When deposed separatist leader Carles Puigdemont sent this tweet, shortly after he was released on bail earlier this week, his words added to the political turmoil which has gripped Belgian politics. In translation, the tweet says “Free and without bail. Our thoughts are with the comrades unjustly jailed by a state that strays far from democratic practices.”
Puigdemont’s presence in Belgium has caused problems for the government of Prime Minister Charles Michel, who rules in a coalition with Flemish separatists, who are sympathetic to the cause of Catalonian independence.
On Sunday, the Minister of the Interior, Jan Jambon, of the New Flemish Alliance party (N-VA), expressed sympathy for Catalonia’s pro-independence politicians. In an interview on Belgian television channel VTM, he said: “… what did they do wrong? They simply applied their voters’ mandate.”
On October 29, the secretary of State for Asylum, Migration and Administrative Simplification, Theo Francken, said that “Catalans who feel politically threatened can apply for asylum in Belgium. This includes the minister-president Puigdemont.”
The position of the deputy prime minister and minister of foreign affairs and European affairs, Didier Reynders, is rather different. On Monday, he was quoted by Belgian daily Le Soir as saying that “certain politicians “[thought] they [could] have an influence” on events in Spain. Reynders says he has been in contact with Spanish foreign minister Alfonso Dastis “since the referendum” in Catalonia.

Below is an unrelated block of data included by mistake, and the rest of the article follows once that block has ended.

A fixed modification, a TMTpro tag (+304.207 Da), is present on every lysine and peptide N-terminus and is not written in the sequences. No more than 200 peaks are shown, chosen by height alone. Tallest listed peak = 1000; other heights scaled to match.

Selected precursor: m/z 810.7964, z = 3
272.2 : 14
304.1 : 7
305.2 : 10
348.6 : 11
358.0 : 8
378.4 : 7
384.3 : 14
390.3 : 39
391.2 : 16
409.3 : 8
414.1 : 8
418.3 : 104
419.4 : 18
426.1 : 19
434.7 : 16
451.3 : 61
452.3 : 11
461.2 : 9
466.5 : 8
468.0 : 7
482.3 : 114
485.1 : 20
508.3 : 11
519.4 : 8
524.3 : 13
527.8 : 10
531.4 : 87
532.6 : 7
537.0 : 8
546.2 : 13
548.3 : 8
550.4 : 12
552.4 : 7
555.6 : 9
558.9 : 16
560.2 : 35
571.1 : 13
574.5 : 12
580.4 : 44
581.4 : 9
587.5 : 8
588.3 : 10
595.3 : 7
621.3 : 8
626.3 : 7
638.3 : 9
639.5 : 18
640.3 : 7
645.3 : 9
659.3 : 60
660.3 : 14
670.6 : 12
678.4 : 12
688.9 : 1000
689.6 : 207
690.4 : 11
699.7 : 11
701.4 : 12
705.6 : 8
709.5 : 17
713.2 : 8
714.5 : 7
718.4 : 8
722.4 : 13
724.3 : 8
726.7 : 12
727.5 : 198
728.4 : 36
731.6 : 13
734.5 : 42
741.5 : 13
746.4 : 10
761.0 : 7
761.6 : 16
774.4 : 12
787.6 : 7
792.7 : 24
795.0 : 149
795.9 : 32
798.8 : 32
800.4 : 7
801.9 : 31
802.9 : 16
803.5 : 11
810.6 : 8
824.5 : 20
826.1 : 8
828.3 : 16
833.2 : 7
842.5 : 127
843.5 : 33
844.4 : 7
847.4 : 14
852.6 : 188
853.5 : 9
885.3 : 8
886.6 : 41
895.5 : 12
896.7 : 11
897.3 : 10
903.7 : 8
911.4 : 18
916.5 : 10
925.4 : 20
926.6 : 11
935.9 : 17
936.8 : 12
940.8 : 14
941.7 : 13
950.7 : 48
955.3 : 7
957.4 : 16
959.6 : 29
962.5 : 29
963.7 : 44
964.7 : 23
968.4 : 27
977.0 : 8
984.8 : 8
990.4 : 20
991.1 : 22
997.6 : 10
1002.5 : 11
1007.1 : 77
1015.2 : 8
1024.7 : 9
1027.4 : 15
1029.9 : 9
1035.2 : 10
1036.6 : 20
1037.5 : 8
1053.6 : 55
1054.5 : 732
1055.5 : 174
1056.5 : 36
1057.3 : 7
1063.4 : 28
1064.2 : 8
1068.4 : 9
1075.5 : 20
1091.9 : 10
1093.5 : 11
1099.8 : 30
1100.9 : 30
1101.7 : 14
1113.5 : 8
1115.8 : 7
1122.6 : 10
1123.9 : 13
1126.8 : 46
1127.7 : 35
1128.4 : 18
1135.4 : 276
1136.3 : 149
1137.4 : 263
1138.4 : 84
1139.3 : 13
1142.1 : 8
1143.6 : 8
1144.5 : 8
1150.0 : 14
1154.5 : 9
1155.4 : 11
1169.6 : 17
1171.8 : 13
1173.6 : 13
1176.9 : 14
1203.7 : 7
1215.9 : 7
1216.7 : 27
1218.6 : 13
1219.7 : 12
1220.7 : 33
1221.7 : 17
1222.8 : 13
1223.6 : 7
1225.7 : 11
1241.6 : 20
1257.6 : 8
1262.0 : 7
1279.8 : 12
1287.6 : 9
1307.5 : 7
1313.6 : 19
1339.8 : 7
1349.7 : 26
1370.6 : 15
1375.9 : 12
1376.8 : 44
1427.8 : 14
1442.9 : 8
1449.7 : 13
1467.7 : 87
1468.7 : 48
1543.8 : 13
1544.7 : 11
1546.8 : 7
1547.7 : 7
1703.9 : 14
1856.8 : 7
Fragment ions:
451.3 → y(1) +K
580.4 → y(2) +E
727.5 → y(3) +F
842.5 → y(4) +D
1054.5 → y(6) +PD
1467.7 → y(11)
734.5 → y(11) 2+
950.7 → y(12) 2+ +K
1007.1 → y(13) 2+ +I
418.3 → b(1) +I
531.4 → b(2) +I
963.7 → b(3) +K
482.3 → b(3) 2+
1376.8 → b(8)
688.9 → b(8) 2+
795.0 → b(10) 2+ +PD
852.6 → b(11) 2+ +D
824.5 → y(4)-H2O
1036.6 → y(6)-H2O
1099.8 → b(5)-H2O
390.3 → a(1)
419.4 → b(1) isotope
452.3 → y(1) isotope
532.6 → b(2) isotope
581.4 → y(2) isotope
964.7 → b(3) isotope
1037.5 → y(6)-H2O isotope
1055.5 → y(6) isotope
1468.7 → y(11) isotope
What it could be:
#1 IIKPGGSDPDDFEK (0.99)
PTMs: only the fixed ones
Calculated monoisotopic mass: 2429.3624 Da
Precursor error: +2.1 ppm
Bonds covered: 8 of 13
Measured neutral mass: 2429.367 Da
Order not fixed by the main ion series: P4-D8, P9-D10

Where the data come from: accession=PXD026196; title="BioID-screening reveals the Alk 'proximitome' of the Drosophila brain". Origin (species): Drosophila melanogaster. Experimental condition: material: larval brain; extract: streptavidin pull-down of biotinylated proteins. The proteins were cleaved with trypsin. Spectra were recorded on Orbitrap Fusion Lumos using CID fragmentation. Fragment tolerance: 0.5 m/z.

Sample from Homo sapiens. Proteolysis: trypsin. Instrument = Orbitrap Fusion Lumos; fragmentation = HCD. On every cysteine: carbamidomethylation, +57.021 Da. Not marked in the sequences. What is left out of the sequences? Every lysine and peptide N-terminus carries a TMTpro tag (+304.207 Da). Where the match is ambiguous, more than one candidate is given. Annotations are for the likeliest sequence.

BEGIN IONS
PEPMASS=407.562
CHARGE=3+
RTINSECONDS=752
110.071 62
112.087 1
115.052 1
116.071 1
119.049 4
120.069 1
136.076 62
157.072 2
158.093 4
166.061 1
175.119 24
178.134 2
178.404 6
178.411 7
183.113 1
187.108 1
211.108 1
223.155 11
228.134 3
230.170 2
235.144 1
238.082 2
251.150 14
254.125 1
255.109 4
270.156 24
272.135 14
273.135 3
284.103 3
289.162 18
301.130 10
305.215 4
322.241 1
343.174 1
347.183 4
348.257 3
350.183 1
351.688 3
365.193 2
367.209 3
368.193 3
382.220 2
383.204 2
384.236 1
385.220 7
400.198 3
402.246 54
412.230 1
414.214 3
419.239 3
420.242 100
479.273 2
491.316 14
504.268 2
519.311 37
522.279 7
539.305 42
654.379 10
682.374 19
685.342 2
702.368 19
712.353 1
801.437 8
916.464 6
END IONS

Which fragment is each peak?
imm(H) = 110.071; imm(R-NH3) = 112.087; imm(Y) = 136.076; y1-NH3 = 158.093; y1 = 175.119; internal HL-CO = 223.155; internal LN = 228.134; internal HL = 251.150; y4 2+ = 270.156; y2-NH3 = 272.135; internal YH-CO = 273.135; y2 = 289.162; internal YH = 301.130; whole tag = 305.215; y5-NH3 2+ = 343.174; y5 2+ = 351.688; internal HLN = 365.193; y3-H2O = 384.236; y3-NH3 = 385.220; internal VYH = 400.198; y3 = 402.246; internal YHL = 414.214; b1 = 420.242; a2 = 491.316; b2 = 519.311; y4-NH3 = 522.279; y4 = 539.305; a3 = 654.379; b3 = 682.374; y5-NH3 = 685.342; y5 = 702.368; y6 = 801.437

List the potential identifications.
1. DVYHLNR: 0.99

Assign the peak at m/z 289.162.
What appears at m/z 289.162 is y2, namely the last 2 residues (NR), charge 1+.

On Monday, Reynders urged his colleagues to keep out of the Catalan crisis. This followed calls from some senior figures in Belgian politics for Michel to do more to keep Puigdemont and his former ministers out of jail.
The prosecutor’s spokeperson, Ine Van Wymersch, defended the independence of the judiciary in releasing Puigdemont: “We can confirm again that yesterday there was not one single political contact and not one single contact between the political authorities and the judicial authorities. The judge is independent and took his decision in all independence, and there was no political influence.”
So, what now? According to AFP, Puigdemont’s case will be heard by a judge on November 17 who will then decide on his possible extradition to Spain. If Puigdemont loses, he will have the right to appeal and be heard again within 15 days.